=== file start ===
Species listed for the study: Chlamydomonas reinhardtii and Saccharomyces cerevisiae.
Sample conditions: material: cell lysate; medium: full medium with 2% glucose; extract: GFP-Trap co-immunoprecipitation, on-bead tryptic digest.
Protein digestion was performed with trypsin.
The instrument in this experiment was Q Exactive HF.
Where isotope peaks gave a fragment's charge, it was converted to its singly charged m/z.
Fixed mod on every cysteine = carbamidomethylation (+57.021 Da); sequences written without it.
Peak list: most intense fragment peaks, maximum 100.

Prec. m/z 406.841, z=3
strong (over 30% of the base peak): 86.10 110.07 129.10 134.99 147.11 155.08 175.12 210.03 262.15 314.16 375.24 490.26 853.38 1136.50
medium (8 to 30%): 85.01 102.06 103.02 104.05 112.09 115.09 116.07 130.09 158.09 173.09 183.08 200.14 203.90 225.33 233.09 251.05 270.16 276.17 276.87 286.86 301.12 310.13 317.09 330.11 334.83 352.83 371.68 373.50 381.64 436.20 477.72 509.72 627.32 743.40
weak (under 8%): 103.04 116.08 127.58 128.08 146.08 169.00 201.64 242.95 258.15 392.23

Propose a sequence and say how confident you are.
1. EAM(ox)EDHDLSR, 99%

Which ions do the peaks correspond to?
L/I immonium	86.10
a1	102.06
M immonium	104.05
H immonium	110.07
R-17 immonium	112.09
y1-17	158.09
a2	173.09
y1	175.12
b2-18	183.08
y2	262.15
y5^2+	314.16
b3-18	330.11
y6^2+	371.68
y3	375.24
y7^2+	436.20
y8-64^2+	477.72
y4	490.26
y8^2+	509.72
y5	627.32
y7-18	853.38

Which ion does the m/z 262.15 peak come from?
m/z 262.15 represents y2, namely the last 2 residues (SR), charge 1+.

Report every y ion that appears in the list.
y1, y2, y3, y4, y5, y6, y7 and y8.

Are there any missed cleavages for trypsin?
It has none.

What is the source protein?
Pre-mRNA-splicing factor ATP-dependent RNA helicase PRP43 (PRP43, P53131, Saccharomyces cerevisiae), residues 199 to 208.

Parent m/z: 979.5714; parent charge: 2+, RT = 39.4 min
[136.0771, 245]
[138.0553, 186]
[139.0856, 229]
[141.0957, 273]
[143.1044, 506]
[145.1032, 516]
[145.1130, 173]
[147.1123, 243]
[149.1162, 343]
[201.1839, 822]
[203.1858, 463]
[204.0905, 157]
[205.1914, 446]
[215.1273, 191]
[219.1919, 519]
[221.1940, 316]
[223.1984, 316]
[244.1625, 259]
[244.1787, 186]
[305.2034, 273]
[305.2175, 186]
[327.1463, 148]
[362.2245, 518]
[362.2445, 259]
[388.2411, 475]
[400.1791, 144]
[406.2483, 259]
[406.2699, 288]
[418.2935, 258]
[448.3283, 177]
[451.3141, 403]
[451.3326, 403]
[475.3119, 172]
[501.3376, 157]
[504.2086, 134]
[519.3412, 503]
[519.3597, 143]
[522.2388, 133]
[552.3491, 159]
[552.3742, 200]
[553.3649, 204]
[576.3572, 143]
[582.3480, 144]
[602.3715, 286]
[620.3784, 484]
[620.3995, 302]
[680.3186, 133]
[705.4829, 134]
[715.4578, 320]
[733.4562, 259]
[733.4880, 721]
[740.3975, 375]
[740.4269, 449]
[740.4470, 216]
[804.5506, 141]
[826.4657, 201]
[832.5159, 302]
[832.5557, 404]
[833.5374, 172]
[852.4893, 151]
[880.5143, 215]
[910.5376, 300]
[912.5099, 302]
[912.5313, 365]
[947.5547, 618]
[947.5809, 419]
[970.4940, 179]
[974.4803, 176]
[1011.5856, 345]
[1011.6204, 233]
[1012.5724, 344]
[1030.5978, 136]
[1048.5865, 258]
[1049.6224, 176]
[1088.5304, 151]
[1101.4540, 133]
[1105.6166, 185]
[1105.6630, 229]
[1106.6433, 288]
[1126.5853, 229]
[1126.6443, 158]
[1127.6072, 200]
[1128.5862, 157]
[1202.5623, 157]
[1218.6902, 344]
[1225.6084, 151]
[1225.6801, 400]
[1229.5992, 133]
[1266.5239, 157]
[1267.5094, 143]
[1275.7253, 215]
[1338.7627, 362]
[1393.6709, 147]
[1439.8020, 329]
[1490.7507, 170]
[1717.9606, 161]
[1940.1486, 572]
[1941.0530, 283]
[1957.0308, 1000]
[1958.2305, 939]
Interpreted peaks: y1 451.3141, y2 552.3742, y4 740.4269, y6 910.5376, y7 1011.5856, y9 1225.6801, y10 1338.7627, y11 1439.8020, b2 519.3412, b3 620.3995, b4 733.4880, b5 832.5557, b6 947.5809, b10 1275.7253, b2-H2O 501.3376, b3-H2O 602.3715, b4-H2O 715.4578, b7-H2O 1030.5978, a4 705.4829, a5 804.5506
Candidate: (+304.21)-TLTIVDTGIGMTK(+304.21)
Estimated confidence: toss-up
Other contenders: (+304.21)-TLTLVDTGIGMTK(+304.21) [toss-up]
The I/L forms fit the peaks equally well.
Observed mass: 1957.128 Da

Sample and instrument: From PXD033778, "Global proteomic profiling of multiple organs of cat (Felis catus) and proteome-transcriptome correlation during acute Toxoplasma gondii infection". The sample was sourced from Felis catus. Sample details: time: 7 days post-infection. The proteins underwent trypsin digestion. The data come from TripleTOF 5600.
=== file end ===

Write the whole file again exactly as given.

Species listed for the study: Chlamydomonas reinhardtii and Saccharomyces cerevisiae.
Sample conditions: material: cell lysate; medium: full medium with 2% glucose; extract: GFP-Trap co-immunoprecipitation, on-bead tryptic digest.
Protein digestion was performed with trypsin.
The instrument in this experiment was Q Exactive HF.
Where isotope peaks gave a fragment's charge, it was converted to its singly charged m/z.
Fixed mod on every cysteine = carbamidomethylation (+57.021 Da); sequences written without it.
Peak list: most intense fragment peaks, maximum 100.

Prec. m/z 406.841, z=3
strong (over 30% of the base peak): 86.10 110.07 129.10 134.99 147.11 155.08 175.12 210.03 262.15 314.16 375.24 490.26 853.38 1136.50
medium (8 to 30%): 85.01 102.06 103.02 104.05 112.09 115.09 116.07 130.09 158.09 173.09 183.08 200.14 203.90 225.33 233.09 251.05 270.16 276.17 276.87 286.86 301.12 310.13 317.09 330.11 334.83 352.83 371.68 373.50 381.64 436.20 477.72 509.72 627.32 743.40
weak (under 8%): 103.04 116.08 127.58 128.08 146.08 169.00 201.64 242.95 258.15 392.23

Propose a sequence and say how confident you are.
1. EAM(ox)EDHDLSR, 99%

Which ions do the peaks correspond to?
L/I immonium	86.10
a1	102.06
M immonium	104.05
H immonium	110.07
R-17 immonium	112.09
y1-17	158.09
a2	173.09
y1	175.12
b2-18	183.08
y2	262.15
y5^2+	314.16
b3-18	330.11
y6^2+	371.68
y3	375.24
y7^2+	436.20
y8-64^2+	477.72
y4	490.26
y8^2+	509.72
y5	627.32
y7-18	853.38

Which ion does the m/z 262.15 peak come from?
m/z 262.15 represents y2, namely the last 2 residues (SR), charge 1+.

Report every y ion that appears in the list.
y1, y2, y3, y4, y5, y6, y7 and y8.

Are there any missed cleavages for trypsin?
It has none.

What is the source protein?
Pre-mRNA-splicing factor ATP-dependent RNA helicase PRP43 (PRP43, P53131, Saccharomyces cerevisiae), residues 199 to 208.

Parent m/z: 979.5714; parent charge: 2+, RT = 39.4 min
[136.0771, 245]
[138.0553, 186]
[139.0856, 229]
[141.0957, 273]
[143.1044, 506]
[145.1032, 516]
[145.1130, 173]
[147.1123, 243]
[149.1162, 343]
[201.1839, 822]
[203.1858, 463]
[204.0905, 157]
[205.1914, 446]
[215.1273, 191]
[219.1919, 519]
[221.1940, 316]
[223.1984, 316]
[244.1625, 259]
[244.1787, 186]
[305.2034, 273]
[305.2175, 186]
[327.1463, 148]
[362.2245, 518]
[362.2445, 259]
[388.2411, 475]
[400.1791, 144]
[406.2483, 259]
[406.2699, 288]
[418.2935, 258]
[448.3283, 177]
[451.3141, 403]
[451.3326, 403]
[475.3119, 172]
[501.3376, 157]
[504.2086, 134]
[519.3412, 503]
[519.3597, 143]
[522.2388, 133]
[552.3491, 159]
[552.3742, 200]
[553.3649, 204]
[576.3572, 143]
[582.3480, 144]
[602.3715, 286]
[620.3784, 484]
[620.3995, 302]
[680.3186, 133]
[705.4829, 134]
[715.4578, 320]
[733.4562, 259]
[733.4880, 721]
[740.3975, 375]
[740.4269, 449]
[740.4470, 216]
[804.5506, 141]
[826.4657, 201]
[832.5159, 302]
[832.5557, 404]
[833.5374, 172]
[852.4893, 151]
[880.5143, 215]
[910.5376, 300]
[912.5099, 302]
[912.5313, 365]
[947.5547, 618]
[947.5809, 419]
[970.4940, 179]
[974.4803, 176]
[1011.5856, 345]
[1011.6204, 233]
[1012.5724, 344]
[1030.5978, 136]
[1048.5865, 258]
[1049.6224, 176]
[1088.5304, 151]
[1101.4540, 133]
[1105.6166, 185]
[1105.6630, 229]
[1106.6433, 288]
[1126.5853, 229]
[1126.6443, 158]
[1127.6072, 200]
[1128.5862, 157]
[1202.5623, 157]
[1218.6902, 344]
[1225.6084, 151]
[1225.6801, 400]
[1229.5992, 133]
[1266.5239, 157]
[1267.5094, 143]
[1275.7253, 215]
[1338.7627, 362]
[1393.6709, 147]
[1439.8020, 329]
[1490.7507, 170]
[1717.9606, 161]
[1940.1486, 572]
[1941.0530, 283]
[1957.0308, 1000]
[1958.2305, 939]
Interpreted peaks: y1 451.3141, y2 552.3742, y4 740.4269, y6 910.5376, y7 1011.5856, y9 1225.6801, y10 1338.7627, y11 1439.8020, b2 519.3412, b3 620.3995, b4 733.4880, b5 832.5557, b6 947.5809, b10 1275.7253, b2-H2O 501.3376, b3-H2O 602.3715, b4-H2O 715.4578, b7-H2O 1030.5978, a4 705.4829, a5 804.5506
Candidate: (+304.21)-TLTIVDTGIGMTK(+304.21)
Estimated confidence: toss-up
Other contenders: (+304.21)-TLTLVDTGIGMTK(+304.21) [toss-up]
The I/L forms fit the peaks equally well.
Observed mass: 1957.128 Da

Sample and instrument: From PXD033778, "Global proteomic profiling of multiple organs of cat (Felis catus) and proteome-transcriptome correlation during acute Toxoplasma gondii infection". The sample was sourced from Felis catus. Sample details: time: 7 days post-infection. The proteins underwent trypsin digestion. The data come from TripleTOF 5600.